At this point, you are as charmed by Anne as we are.  And here’s the most special treat of allCLICK HERE FOR A SNEAK PEEK of the first chapters of THE CABINET OF EARTHS.


Posted by | December 20, 2011 | 2 Comments

We’re thrilled to introduce the first in our New Voices series, THE CABINET OF EARTHS, by Anne Nesbet.

A delightfully original middle grade mystery, this fantasy set during an American family’s year abroad in Paris has just a slight hint of tantalizing spookiness. Twelve-year-old Maya takes on worries beyond her scope: is her mother’s cancer really gone? Would her parents tell her if it came back? Can she keep her little brother out of trouble?  And why does the salamander doorknocker on the house across the street seem alive?  Get ready to go on a journey that takes you to the edge of immortality and back.

Anne’s editor, the magnificent Rosemary Brosnan, gave us some insight into what drew her to Anne’s story, and what continues to connect her to it:


“I met Anne Nesbet in, of all places, Paris, where she was spending a year with her family. She had brought ten pages of her manuscript-in-progress to a writers’ conference, and as I read the first page, I knew I was in the presence of a master. That was all it took—one page. The writing was gorgeous, the plot was intriguing, and all signs pointed to a major new talent in children’s literature. This is the kind of moment that is a highlight of an editor’s life.

Months later, the full manuscript for The Cabinet of Earths arrived in my inbox, via Anne’s agent. As I read, I could see a diamond—a bit of a rough diamond, but shining brightly nonetheless. There were no tired old tropes in this middle-grade fantasy about a girl who goes to Paris with her family for a year and discovers a world both sinister and magical. The writing was finely wrought and engaging, the story was captivating, and the numerous themes resonated. I fell deeply in love with this story.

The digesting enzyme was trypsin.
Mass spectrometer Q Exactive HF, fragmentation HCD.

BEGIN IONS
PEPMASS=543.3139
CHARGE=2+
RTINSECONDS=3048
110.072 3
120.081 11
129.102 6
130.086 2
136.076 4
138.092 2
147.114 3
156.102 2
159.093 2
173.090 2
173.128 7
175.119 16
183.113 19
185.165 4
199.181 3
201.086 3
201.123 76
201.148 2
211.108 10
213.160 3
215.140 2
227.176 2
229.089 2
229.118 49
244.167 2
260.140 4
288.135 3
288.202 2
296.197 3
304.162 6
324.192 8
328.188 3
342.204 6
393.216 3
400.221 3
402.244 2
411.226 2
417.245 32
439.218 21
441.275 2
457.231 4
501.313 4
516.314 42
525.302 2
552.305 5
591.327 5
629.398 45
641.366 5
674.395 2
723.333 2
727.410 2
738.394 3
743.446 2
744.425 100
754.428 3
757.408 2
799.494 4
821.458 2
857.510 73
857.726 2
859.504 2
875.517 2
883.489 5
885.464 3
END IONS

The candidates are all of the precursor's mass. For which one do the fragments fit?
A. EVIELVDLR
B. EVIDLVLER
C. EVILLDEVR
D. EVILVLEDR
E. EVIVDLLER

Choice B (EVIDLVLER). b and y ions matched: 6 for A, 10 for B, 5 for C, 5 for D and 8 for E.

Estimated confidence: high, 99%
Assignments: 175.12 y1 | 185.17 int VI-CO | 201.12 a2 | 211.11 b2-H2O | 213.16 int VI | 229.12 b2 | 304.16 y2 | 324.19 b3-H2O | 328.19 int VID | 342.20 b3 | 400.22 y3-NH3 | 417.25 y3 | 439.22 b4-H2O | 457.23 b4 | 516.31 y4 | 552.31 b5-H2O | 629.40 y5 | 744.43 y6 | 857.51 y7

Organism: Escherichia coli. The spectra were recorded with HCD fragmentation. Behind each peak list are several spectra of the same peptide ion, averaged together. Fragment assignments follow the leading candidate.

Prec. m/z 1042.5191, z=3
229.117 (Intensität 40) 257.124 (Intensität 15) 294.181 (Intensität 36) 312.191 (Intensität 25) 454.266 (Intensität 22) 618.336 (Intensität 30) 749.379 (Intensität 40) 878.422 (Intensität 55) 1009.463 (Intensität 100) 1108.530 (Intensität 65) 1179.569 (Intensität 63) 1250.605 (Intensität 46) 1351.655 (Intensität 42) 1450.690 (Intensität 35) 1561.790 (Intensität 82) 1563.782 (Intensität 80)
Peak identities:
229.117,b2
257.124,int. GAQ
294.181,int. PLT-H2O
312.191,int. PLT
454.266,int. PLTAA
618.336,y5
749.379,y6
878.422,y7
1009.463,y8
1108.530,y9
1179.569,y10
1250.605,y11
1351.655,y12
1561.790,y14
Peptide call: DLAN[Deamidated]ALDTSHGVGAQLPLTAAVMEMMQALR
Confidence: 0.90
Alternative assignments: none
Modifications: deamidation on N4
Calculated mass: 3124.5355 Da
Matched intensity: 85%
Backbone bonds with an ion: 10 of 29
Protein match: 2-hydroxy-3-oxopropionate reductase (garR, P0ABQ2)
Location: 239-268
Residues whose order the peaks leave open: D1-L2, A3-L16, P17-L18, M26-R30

Who but the most imaginative writer could have created a Paris where door handles in the shape of salamanders move, a cousin is colorless and invisible, and people gain immortality in a most nefarious way? The central image of the story is unforgettable: a mysterious Cabinet of Earths in which unscrupulous and desperate people store their mortality—depicted as grains of earth—in multi-colored, old bottles.

A scene in which Maya, the tremendously sympathetic main character, climbs up into the Eiffel Tower with her charming little brother, James, and her friend Valko reminded me of the best moments of an Alfred Hitchcock movie. Paris itself, the expertly drawn setting, becomes a character in the story.

And, of course, the story has great heart. Maya’s mother is recovering from cancer, and Maya, a chronic worrier, is not sure that her mother will tell her if she becomes ill again. What if Maya could find a way to make her own mother immortal?

Anne Nesbet, Associate Professor of Slavic Languages and Literatures and of Film Studies at U.C. Berkeley, is a brilliant, kindhearted writer who will surely make her mark in children’s literature. We’ll be publishing a sequel to The Cabinet of Earths in 2013, and I hope to publish Anne for many years to come.”

STAY TUNED for tomorrow, when we’ll Open The Book with debut author Anne Nesbet!


Posted by | December 15, 2011 | No Comments

In the spirit of gift-giving (tis the season!), let’s talk about that happy occasion that can happen any time: new babies! Not surprisingly, we think books are among the best baby gifts out there, and we love helping new parents build their home libraries.  We’ve compiled a few of our favorites:

The Nutshell Library, by Maurice Sendak. Four tiny books (one alphabet, one counting, one about the months, one cautionary tale) in one adorable package.  We love all things mini… and isn’t that why we love babies?

Goodnight Moon, by Margaret Wise Brown.  Who could forget this lovely bedtime story?  Plus, it’s available in so many editions (board book, Spanish, 123, Alphabet) that you’re sure to please.

Black on White, by Tana Hoban.  This wordless book prompts parents to talk through the familiar images, in black and white to provide contrast for infants’ eyes.

Kitten’s First Full Moon, written and illustrated by Kevin Henkes.  Kitten sees her first full moon in the sky, and thinks it’s a bowl of milk in this beautiful, sweet Caldecott-winning picture book.  Also in newborn-appealing black and white.

Bedtime for Frances, by Russell Hoban, illustrated by Garth Williams.  Frances, the clever little badger, delays her bedtime with request after request.  Perhaps new parents will sense some real-life foreshadowing as they read this to their little one– while the repeating text soothes their baby to sleep.